10 Easy Ways to Kill Procrastination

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I recently came across this cool, colorful, hard to read chart titled, “How to Get Motivated: a Guide for Defeating ” which was adapted from a book called The Procrastination Equation, by the impressively named, Piers Steel, Ph.D. And, being the caring, giving, people-person I am, and because I have a personal vendetta against the current trend to over-complicate and obtusify straight-forward info by making it into an infographic–I have changed it into an UNinfographic. Just the info; none of the graphic.

According to Dr. Steel’s procrastination equation, = (Expectancy x Value) / (Impulsiveness x Delay). The upshot of this is you can yourself by increasing your expectancy of getting a reward or payoff, or by increasing your pleasure in doing a task, or by increasing the size of the reward. Another way, to procrastinate less is by decreasing the distractions overcoming your impulsiveness, or by decreasing the delay between completing the task and receiving the reward. “Lemme ‘splain. No. Lemme sum up.”, upping the reward or pleasure OR getting rid of distractions or delay in gratification equals motivation. Motivation means you won’t procrastinate, or at least you’ll procrastinate less. You can and accomplish great things!

First things first. Clearly focus on the problem or task you are avoiding. Being specific about what’s causing you to procrastinate will make all the rest of this a lot easier. Once you’ve done that, you can start swinging the procrastination equation towards motivational mecca by…

Increasing the Value of the Task

Here are ten different ways to do that…

  1. “Find Passion.” Know what you are passionate about in life, then find some way to connect it to your target task. Ask yourself, how can I make this intrinsically motivating? For example, are you a perfectionist? Break that big scary task down into perfectly-sized chunks; chunks you can do in an hour or less. Now set a timer and see how perfectly you can do the first chunk in under one hour. Another example; do you like to cut corners? See how much of the task you can avoid while still getting optimal results. This is my personal favorite, since I’m lazy. I can always find a shortcut that helps me get the job done–and done well–while I do a lot less work than most people.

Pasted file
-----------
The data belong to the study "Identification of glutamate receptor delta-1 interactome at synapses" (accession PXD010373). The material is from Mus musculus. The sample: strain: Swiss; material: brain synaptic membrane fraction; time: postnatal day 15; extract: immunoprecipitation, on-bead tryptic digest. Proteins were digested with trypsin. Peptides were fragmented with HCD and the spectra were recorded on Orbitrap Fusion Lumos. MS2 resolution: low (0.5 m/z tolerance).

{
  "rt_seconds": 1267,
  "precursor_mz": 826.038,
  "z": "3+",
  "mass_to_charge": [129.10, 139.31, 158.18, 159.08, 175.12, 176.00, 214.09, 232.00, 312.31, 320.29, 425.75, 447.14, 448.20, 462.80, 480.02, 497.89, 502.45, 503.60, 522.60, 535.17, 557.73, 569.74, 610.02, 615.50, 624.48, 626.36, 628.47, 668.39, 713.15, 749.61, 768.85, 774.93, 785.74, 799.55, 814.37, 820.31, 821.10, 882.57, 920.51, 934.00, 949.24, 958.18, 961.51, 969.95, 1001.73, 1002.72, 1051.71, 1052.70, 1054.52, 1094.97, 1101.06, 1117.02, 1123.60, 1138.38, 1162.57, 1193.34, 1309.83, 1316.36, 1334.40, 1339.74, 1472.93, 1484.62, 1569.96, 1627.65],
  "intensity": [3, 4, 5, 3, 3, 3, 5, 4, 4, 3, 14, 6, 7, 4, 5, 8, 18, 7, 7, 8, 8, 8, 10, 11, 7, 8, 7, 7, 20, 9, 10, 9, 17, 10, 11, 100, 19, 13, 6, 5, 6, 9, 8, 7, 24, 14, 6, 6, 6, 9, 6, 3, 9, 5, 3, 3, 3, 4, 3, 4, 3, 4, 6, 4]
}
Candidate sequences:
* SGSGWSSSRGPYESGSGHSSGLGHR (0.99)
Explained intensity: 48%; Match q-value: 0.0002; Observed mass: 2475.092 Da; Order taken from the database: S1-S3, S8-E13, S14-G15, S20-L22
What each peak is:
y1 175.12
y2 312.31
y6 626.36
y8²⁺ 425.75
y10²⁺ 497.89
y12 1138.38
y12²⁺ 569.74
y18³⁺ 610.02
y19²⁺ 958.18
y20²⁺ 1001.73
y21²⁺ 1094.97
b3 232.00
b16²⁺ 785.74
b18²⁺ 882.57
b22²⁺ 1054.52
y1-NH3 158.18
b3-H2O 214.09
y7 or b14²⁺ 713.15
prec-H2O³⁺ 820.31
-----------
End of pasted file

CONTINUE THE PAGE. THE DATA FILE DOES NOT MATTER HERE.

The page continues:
2. “Mix Bitter & Sweet” by combining your long-term goals with the gains you’ll receive more immediately. Hard to tell from the infographic, but I think this means you should figure out how the short-term payoffs of doing the scary task will feed into your long-term goals. More on this later.
  3. “Add Accountability.” Let other people know about your procrastination inducing task so they can help motivate you to get it done. Make it public knowledge! Tweet it. Let your FaceBook friends know what you’re doing and when you’ll have it done by. Brag about how you’ll have the paper written by this time tomorrow or you’ll have the house clean by the time your guests show up. Better yet, ask your friends to keep after you until you’re done; “Would you mind calling me every once in a while and asking about my progress? I give you permission to call me names and cast aspersions on my ancestry if I don’t have it done by this time tomorrow.”
  4. “Use Productive Procrastination.” I like this one! Ask yourself what unpleasant tasks you can avoid by doing your target task. Don’t feel like paying bills? Work on that term paper instead!
  5. “Keep Your Brain Healthy.” I’m not sure how this fits under increasing the task value, but you know from my previous posts that getting enough sleep and exercise, and taking frequent breaks can really help your brain work at peak efficiency. He also lumps “reduce your commitments” under this category. Seems like it would fit better under decreasing distractions, but the advice is sound. However, I’ve also found that I tend to procrastinate less when I have less free time to procrastinate. If I know I can’t afford to put it off, I tend to get right to work.